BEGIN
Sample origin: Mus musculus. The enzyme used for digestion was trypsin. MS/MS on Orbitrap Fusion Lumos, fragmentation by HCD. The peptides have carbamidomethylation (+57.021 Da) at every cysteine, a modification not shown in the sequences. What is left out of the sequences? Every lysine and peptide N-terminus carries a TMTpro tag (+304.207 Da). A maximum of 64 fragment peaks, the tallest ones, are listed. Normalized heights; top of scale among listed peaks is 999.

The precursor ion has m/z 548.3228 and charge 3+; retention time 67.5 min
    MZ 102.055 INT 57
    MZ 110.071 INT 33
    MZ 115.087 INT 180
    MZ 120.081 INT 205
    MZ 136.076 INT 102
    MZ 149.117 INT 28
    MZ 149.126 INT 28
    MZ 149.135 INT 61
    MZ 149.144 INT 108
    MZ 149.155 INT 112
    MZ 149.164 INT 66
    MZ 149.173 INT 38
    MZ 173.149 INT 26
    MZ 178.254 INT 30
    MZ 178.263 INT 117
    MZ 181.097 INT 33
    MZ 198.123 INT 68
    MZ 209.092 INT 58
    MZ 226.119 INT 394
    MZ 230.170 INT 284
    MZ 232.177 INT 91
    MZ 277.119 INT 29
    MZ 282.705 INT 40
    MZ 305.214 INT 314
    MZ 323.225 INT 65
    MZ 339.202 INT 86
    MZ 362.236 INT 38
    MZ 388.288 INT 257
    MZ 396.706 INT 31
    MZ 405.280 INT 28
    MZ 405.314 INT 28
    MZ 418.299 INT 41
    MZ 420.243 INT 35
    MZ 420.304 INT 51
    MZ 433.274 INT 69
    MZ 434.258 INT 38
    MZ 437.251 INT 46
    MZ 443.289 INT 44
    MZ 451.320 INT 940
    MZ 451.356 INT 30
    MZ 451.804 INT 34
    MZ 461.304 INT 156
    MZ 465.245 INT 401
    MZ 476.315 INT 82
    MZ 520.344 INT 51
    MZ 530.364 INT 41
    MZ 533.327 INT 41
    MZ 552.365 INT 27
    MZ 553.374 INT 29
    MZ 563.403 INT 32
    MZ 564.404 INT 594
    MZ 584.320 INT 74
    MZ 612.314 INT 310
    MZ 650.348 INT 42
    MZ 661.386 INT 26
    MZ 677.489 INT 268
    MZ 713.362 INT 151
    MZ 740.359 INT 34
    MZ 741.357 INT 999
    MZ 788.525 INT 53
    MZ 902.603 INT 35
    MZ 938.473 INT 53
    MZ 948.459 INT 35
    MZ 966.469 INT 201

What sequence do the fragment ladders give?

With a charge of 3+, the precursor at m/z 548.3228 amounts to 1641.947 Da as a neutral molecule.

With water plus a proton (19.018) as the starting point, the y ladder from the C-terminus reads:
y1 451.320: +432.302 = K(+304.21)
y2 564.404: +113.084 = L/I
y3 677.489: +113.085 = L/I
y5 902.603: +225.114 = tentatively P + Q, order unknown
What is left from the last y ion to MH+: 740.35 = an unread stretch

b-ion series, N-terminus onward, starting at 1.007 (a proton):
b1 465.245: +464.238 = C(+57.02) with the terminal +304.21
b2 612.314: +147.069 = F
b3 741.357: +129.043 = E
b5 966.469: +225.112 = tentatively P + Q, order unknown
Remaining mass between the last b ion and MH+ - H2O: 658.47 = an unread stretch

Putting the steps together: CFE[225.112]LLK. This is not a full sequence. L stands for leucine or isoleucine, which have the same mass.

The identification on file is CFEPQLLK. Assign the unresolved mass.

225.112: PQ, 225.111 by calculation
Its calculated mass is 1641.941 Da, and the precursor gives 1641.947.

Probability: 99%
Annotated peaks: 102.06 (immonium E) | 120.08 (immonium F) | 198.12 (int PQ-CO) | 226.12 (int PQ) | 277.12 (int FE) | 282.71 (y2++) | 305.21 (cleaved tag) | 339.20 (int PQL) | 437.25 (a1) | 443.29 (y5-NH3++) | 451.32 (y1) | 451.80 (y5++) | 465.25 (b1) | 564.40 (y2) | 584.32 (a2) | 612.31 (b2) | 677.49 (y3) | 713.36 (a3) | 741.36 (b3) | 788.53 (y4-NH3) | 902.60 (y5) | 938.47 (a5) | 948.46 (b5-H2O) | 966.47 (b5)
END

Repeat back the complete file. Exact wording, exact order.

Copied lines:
Sample origin: Mus musculus. The enzyme used for digestion was trypsin. MS/MS on Orbitrap Fusion Lumos, fragmentation by HCD. The peptides have carbamidomethylation (+57.021 Da) at every cysteine, a modification not shown in the sequences. What is left out of the sequences? Every lysine and peptide N-terminus carries a TMTpro tag (+304.207 Da). A maximum of 64 fragment peaks, the tallest ones, are listed. Normalized heights; top of scale among listed peaks is 999.

The precursor ion has m/z 548.3228 and charge 3+; retention time 67.5 min
    MZ 102.055 INT 57
    MZ 110.071 INT 33
    MZ 115.087 INT 180
    MZ 120.081 INT 205
    MZ 136.076 INT 102
    MZ 149.117 INT 28
    MZ 149.126 INT 28
    MZ 149.135 INT 61
    MZ 149.144 INT 108
    MZ 149.155 INT 112
    MZ 149.164 INT 66
    MZ 149.173 INT 38
    MZ 173.149 INT 26
    MZ 178.254 INT 30
    MZ 178.263 INT 117
    MZ 181.097 INT 33
    MZ 198.123 INT 68
    MZ 209.092 INT 58
    MZ 226.119 INT 394
    MZ 230.170 INT 284
    MZ 232.177 INT 91
    MZ 277.119 INT 29
    MZ 282.705 INT 40
    MZ 305.214 INT 314
    MZ 323.225 INT 65
    MZ 339.202 INT 86
    MZ 362.236 INT 38
    MZ 388.288 INT 257
    MZ 396.706 INT 31
    MZ 405.280 INT 28
    MZ 405.314 INT 28
    MZ 418.299 INT 41
    MZ 420.243 INT 35
    MZ 420.304 INT 51
    MZ 433.274 INT 69
    MZ 434.258 INT 38
    MZ 437.251 INT 46
    MZ 443.289 INT 44
    MZ 451.320 INT 940
    MZ 451.356 INT 30
    MZ 451.804 INT 34
    MZ 461.304 INT 156
    MZ 465.245 INT 401
    MZ 476.315 INT 82
    MZ 520.344 INT 51
    MZ 530.364 INT 41
    MZ 533.327 INT 41
    MZ 552.365 INT 27
    MZ 553.374 INT 29
    MZ 563.403 INT 32
    MZ 564.404 INT 594
    MZ 584.320 INT 74
    MZ 612.314 INT 310
    MZ 650.348 INT 42
    MZ 661.386 INT 26
    MZ 677.489 INT 268
    MZ 713.362 INT 151
    MZ 740.359 INT 34
    MZ 741.357 INT 999
    MZ 788.525 INT 53
    MZ 902.603 INT 35
    MZ 938.473 INT 53
    MZ 948.459 INT 35
    MZ 966.469 INT 201

What sequence do the fragment ladders give?

With a charge of 3+, the precursor at m/z 548.3228 amounts to 1641.947 Da as a neutral molecule.

With water plus a proton (19.018) as the starting point, the y ladder from the C-terminus reads:
y1 451.320: +432.302 = K(+304.21)
y2 564.404: +113.084 = L/I
y3 677.489: +113.085 = L/I
y5 902.603: +225.114 = tentatively P + Q, order unknown
What is left from the last y ion to MH+: 740.35 = an unread stretch

b-ion series, N-terminus onward, starting at 1.007 (a proton):
b1 465.245: +464.238 = C(+57.02) with the terminal +304.21
b2 612.314: +147.069 = F
b3 741.357: +129.043 = E
b5 966.469: +225.112 = tentatively P + Q, order unknown
Remaining mass between the last b ion and MH+ - H2O: 658.47 = an unread stretch

Putting the steps together: CFE[225.112]LLK. This is not a full sequence. L stands for leucine or isoleucine, which have the same mass.

The identification on file is CFEPQLLK. Assign the unresolved mass.

225.112: PQ, 225.111 by calculation
Its calculated mass is 1641.941 Da, and the precursor gives 1641.947.

Probability: 99%
Annotated peaks: 102.06 (immonium E) | 120.08 (immonium F) | 198.12 (int PQ-CO) | 226.12 (int PQ) | 277.12 (int FE) | 282.71 (y2++) | 305.21 (cleaved tag) | 339.20 (int PQL) | 437.25 (a1) | 443.29 (y5-NH3++) | 451.32 (y1) | 451.80 (y5++) | 465.25 (b1) | 564.40 (y2) | 584.32 (a2) | 612.31 (b2) | 677.49 (y3) | 713.36 (a3) | 741.36 (b3) | 788.53 (y4-NH3) | 902.60 (y5) | 938.47 (a5) | 948.46 (b5-H2O) | 966.47 (b5)